Animal Feed Pellet Coating: Problems and Solutions

animal feed pellet coating

Animal feed pellet coating presents a number of challenges to feed manufacturers. The consistency and properties of the pellets, as well as the consistency and properties of the liquid or powder coating, can all create unique obstacles to adequate and uniform coating. The right pelleting and liquid coating system can help to solve these challenges, with the right considerations and applications.

Animal Feed Pellet Coating: Problems and Solutions

Animal feed pellet coating helps to supply farm animals and pets with essential vitamins and nutrients, or make the feed more appealing for them to eat. This can help them gain weight faster, produce more milk, or maintain their general health and wellness. However, some of these vitamins, minerals, oils or fats also present challenges in feed manufacturing. When the animal feed pelleting process and liquid coating processes work in tandem, these problems can be avoided in many cases.

Pellet Breakage

When pellets break apart during the mixing and coating process, it not only reduces product quality and increases waste, but also creates dust and powders, which increases maintenance costs and hazards. Some of this breakage occurs during the mixing and pelleting process, while additional breakage can occur during the coating and packaging processes.

Preventing pellet breakage starts with the pelleting process. With the right levels of moisture and air flow, as well as the right equipment, animal feed pellets will resist breakage. During the coating process, animal feed pellet breakage can occur as the pellets move through a mixer or conveyor. If the conveyor or mixer has pinch points, the pellets can get stuck and destroyed. If the mixing action is too strenuous, this can also destroy the pellets. This may not be a problem for small, compact, dense pellets, and may present more challenges for larger, more porous or friable pellets. In this case, using a paddle mixer, rotating drum, or rotating disk for liquid coating can help to reduce pellet breakage.

Pellet Porosity

Some liquid coatings and processes require pellets to be somewhat porous in order to stick. If the pellets are too dense, processes like vacuum coating, which encourages liquid coatings to stick to the pellet’s pores, will not be as effective. Taking a closer look at the pellet consistency and improving air flow during the pelleting process can help with pellet porosity.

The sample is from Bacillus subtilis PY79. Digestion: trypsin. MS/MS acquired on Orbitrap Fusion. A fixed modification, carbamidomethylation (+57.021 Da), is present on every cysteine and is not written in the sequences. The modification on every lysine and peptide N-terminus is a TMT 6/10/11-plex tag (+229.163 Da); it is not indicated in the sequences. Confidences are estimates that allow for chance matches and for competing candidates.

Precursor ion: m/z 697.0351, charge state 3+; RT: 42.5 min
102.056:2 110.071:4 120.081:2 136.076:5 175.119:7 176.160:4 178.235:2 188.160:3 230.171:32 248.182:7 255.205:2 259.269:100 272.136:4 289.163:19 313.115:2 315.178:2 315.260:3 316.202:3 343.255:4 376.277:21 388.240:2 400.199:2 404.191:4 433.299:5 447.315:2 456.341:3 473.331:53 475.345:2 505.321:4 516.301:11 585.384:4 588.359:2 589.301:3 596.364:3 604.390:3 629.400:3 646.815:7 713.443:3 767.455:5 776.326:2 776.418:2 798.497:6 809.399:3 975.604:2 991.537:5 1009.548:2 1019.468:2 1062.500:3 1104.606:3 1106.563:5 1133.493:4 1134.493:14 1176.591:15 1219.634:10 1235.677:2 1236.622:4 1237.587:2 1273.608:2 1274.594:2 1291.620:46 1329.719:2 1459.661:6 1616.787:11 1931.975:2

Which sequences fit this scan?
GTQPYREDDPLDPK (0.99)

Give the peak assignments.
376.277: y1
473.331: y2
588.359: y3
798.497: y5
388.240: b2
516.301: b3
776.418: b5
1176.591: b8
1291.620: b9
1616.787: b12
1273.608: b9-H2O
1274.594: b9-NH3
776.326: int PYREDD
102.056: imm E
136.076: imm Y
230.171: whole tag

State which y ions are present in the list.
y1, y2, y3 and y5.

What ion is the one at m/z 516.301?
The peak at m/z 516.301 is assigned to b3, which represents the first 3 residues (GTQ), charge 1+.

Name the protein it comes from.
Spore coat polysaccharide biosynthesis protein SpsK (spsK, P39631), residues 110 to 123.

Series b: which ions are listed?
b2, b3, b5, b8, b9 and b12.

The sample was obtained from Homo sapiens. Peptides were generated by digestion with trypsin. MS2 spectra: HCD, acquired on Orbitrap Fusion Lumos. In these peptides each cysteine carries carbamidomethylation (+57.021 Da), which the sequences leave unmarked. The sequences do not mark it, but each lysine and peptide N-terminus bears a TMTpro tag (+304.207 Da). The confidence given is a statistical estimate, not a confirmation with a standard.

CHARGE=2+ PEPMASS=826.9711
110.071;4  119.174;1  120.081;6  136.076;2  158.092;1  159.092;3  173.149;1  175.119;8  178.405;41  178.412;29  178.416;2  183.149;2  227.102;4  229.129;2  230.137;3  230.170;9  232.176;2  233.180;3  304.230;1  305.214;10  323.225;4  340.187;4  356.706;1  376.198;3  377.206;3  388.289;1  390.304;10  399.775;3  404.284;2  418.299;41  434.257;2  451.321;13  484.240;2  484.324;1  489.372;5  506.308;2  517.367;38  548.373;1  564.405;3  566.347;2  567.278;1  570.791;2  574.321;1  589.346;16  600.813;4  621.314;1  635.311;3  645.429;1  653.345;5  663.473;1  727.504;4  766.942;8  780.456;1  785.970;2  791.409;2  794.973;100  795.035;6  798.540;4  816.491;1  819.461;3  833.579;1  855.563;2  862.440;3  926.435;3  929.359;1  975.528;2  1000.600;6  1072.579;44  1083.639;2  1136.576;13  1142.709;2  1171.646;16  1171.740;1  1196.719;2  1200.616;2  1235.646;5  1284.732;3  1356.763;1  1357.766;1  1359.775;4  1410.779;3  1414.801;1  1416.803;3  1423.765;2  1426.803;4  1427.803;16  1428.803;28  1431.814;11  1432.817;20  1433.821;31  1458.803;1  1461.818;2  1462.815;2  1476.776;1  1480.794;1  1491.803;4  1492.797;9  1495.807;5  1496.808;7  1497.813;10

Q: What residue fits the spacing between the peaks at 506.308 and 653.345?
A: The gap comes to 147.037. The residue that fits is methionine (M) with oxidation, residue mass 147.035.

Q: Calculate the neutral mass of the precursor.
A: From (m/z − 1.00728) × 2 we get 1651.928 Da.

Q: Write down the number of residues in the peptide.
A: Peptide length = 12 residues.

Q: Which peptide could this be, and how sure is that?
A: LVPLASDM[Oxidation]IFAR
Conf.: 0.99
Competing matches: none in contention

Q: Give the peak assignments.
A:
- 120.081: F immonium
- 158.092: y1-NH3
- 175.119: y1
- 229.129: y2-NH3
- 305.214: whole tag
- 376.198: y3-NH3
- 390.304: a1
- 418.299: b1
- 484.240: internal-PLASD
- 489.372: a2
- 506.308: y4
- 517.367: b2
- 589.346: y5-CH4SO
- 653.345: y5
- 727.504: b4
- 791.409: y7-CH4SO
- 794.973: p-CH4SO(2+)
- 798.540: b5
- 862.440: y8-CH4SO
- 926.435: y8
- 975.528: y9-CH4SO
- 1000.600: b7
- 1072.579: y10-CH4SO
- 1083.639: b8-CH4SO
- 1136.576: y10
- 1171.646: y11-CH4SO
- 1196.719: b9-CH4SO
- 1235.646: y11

If the pellet is not very porous, vacuum coating might not be the ideal solution. The liquid additives might be included into the mash prior to the pelleting process. However, this must be applied carefully, as it can change the density or formation of the pellet. In this case, another liquid coating method might be ideal, such as liquid coating using a mixer or conveyor.

Liquid Coating Clogging

Liquid coatings with high oil, fat, sugar or salt content have a tendency to clog spray nozzles. Record the characteristics of the liquid and consult with your equipment manufacturer beforehand to ensure the liquid can move through the spray nozzles effectively. If it’s unclear whether the liquid will quickly clog the spray nozzles, it’s best to test these liquids with spray nozzles before installing them, so you can prevent unnecessary maintenance costs later on.

If the liquid is likely to clog, consider types of liquid coating processes that bypass spray nozzles. A liquid coating system using a rotating disk mechanism, such as the Mistcoater, allows materials to fall freely while the liquid coating atomizes. This coats the material uniformly and also removes the need for spray nozzles.

Liquid Coating Retention

If the liquid coating doesn’t stick to the animal feed pellet or another material, it can dramatically reduce the nutritional content, fat content, or flavor profile. Vacuum coating is an effective way to increase liquid coating retention, as it draws the liquid into the pellet’s pores. This process also allows feed manufacturers to coat the pellet multiple times.

If vacuum coating isn’t a viable option, a combination of powder coating and liquid coating can help to improve retention. If the porosity of the pellet isn’t suitable for vacuum coating, a rotating drum can be used to adjust retention time. If the pellet is being coated through a screw conveyor or mixer, adjusting the mixing time or the fill level can allow the liquid to coat the pellets more effectively. Or, if the spray nozzles are clogging, the pellet won’t be coated evenly and won’t retain the liquid coating. This problem can be solved by using a rotating disk applicator.